Becky Lamb: Working with Wood with Character

Becky Lamb: Working with Wood with Character

Becky Lamb says she’s always been a crafter of some type, but it was about 15 years ago that she started working with wood.

At the time, both she and her husband were teachers (she’s now retired from teaching, while he’s a school principal), and were living on a pretty tight budge.  “I wanted to make my own furniture,” Becky said. “At first, I was having my husband make the furniture, but I got tired of waiting for his time schedule, so I had him show me how to use the tools.”


Whether it was a coffee table or a shelf, “I felt like I could build something better quality and cheaper. “ (And, with a move to a new house, she now has new projects.)

Becky started out using a handheld jigsaw to cut out hearts and shapes that she would paint and attach to other projects; now, her most-used tools are her 12” sliding compound miter saw and a random orbit sander.  “I prefer to cut anything I can on [the miter saw] over using the table saw,” Becky said, while her sander sees a lot of use. “It seems like I have to buy a new sander about once a year,” she said. “I don’t know if I’m hard on them, or what.”


Part of this could be the type of wood Becky prefers to use for her projects. “I like using reclaimed wood; pallets, of course, and reclaimed barn wood. I like wood with character, that shows some age. I don’t like to buy the new stuff – I like it to have a history.”

For instance, she said, some barn wood “turns pink because of the cow pee,” or, sometimes, “you can see where there were pegs that kept the barn together, because there are square holes, or sometimes I find square nails. I love that.”

With pallets, “you can get nice pallet wood, or stuff that looks rough and weathered,” Becky said, noting that she has found pallets made from oak, hickory and other nice hardwoods.


For her book, Crafting with Wood Pallets (Ulysses Press, ISBN 978-1-61243-488-9), “I tried to do everything out of pallet wood,” Becky said. This presented some challenges, in projects such as a wine bar, where she had to figure out how to tilt the shelves and how to make the glass holders out of pallets.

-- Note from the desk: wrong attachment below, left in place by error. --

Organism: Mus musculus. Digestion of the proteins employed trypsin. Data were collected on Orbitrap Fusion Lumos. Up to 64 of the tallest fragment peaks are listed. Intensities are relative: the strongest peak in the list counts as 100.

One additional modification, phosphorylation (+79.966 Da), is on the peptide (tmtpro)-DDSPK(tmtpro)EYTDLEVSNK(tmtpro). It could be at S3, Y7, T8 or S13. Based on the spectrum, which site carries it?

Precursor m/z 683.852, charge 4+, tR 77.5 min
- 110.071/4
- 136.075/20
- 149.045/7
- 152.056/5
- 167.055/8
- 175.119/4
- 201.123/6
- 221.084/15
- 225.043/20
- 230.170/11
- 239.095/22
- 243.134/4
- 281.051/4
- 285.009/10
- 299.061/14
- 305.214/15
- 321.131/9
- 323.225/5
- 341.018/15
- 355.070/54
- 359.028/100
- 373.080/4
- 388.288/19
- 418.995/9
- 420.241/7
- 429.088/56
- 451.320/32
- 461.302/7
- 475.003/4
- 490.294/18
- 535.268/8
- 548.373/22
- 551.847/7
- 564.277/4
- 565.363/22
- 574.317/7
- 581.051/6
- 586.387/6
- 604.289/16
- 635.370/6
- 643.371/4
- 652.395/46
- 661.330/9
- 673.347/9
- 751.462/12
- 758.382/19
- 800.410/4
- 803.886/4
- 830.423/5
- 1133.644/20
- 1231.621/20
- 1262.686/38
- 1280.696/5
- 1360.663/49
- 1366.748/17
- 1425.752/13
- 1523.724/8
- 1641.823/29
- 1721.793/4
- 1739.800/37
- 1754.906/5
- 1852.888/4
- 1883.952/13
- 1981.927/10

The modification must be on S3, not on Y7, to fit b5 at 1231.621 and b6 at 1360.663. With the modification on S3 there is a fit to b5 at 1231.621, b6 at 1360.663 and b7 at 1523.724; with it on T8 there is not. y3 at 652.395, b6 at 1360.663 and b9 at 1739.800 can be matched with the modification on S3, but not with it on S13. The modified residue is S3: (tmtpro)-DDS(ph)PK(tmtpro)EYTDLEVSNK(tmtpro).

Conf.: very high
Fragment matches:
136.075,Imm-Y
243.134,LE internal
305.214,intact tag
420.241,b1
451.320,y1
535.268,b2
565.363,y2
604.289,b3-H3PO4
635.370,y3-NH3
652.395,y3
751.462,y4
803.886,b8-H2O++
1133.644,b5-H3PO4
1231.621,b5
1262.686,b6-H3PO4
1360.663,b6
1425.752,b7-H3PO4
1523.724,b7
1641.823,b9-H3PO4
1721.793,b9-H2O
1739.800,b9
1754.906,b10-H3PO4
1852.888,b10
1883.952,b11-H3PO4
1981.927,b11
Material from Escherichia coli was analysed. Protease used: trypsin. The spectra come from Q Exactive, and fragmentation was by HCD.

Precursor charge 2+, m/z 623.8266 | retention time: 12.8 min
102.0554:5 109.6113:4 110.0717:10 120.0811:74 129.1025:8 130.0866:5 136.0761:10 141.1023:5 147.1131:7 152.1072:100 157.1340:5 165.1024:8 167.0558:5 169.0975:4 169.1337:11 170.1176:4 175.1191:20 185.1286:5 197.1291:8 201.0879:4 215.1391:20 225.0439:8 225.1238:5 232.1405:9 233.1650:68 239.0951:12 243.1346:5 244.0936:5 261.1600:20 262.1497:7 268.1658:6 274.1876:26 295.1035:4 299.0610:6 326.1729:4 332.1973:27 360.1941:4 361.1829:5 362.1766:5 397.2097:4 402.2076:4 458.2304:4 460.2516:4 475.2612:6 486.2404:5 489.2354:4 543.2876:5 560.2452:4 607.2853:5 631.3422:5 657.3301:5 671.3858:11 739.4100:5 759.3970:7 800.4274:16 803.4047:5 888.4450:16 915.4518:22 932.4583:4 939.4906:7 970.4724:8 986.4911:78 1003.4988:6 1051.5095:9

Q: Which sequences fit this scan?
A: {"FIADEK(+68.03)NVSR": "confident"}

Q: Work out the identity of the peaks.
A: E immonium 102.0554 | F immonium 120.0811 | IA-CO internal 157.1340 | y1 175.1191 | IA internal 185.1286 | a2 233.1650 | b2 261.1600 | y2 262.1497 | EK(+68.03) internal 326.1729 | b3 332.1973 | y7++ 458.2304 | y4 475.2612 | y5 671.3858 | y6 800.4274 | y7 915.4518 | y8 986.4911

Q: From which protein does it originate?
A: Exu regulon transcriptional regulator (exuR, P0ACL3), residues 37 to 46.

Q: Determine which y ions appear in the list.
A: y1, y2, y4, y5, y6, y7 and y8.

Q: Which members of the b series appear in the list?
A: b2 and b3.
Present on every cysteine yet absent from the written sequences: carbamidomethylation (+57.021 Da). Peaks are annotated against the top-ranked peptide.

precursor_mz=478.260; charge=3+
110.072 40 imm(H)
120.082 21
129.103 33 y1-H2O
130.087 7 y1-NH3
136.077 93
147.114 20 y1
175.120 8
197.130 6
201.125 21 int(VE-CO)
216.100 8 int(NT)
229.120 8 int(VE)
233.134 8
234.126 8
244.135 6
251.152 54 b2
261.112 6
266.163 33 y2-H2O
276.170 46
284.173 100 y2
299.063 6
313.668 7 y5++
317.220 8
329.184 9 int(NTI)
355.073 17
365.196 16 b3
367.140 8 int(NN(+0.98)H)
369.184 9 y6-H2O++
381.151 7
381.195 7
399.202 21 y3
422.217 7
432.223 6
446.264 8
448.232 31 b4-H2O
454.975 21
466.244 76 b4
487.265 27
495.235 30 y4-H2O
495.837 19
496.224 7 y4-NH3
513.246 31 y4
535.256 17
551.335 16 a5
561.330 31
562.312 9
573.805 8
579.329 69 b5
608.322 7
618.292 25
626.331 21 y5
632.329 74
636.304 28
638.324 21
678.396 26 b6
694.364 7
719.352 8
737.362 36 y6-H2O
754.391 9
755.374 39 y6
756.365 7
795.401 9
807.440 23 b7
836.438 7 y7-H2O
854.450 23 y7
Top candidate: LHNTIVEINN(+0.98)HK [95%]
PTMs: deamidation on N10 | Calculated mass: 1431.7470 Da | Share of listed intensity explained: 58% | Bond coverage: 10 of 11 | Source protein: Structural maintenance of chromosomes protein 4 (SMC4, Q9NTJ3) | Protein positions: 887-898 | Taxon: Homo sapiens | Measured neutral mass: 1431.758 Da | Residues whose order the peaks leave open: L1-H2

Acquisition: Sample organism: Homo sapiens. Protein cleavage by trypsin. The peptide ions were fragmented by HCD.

“I’m more of a hands-on learner, so I tend to put it together and figure out things as I go along,” Becky said. “I don’t draw anything out, so have I to think out ‘this is the back, and there’s going to be a top on this shelf, so it has to be different measurements than the sides … I have definitely learned the old adage, ‘Measure twice, cut once.’”


Other types of projects she’ll build include taking her pieces of scrap wood and using them to make painted, hand-lettered signs; combining metal with wood projects, and “I like to repurpose something old that had a different use and incorporate it in with wood, like old sewing machine drawers that I attached to other wood as an organizer.”

For a finish on her projects, if it’s an outdoor item or something else that needs durability, like a tabletop, she’ll use a polyurethane finish. For stain, particularly on items that will be used with food, Becky likes the finish created by coconut oil. “I started trying it, and I liked it,” she said. But for many items, she will paint them – usually with an interior latex paint – then sand to remove some of the paint, then apply a stain over the paint and the wood.


The rustic look she achieves through these finishing techniques, her use of reclaimed wood, and her construction methods, Becky said, likely has a higher popularity in her state of Montana than in some other areas – plus, it’s a look she likes.

“I’m not a fine furniture maker,” she said. For example, “I don’t hide the screws. To me, they’re part of the rustic look” – as is her wood choice. “I hate to buy new when it’s all out there. In Montana, there’s barns falling down. It seems like it’s readily available.”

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